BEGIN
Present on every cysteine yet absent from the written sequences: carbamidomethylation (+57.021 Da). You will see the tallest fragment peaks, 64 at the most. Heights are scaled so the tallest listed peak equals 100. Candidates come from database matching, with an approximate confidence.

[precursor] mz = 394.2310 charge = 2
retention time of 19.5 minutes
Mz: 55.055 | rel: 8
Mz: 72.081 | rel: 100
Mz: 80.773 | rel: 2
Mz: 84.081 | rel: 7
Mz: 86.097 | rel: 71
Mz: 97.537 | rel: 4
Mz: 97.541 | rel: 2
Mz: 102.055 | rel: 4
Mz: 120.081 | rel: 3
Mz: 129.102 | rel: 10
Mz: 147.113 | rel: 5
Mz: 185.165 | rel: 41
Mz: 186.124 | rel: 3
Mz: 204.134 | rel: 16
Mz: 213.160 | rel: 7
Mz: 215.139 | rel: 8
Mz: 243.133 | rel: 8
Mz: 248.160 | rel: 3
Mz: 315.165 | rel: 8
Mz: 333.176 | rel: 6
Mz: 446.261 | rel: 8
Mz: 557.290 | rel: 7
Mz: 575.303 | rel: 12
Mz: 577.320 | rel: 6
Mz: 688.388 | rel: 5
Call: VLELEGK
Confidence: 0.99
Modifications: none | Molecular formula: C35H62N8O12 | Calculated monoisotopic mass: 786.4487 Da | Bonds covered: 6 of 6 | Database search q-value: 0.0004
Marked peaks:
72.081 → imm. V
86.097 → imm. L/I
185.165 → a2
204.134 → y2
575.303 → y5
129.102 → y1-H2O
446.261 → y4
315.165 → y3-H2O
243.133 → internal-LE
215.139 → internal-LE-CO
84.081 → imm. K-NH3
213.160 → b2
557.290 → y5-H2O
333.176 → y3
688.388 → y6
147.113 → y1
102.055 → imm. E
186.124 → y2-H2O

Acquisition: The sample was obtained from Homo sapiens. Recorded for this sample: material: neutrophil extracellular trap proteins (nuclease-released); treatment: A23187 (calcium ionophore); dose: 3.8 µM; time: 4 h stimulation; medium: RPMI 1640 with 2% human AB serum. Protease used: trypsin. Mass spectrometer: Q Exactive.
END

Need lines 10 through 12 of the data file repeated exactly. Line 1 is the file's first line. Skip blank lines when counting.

Mz: 97.541 | rel: 2
Mz: 102.055 | rel: 4
Mz: 120.081 | rel: 3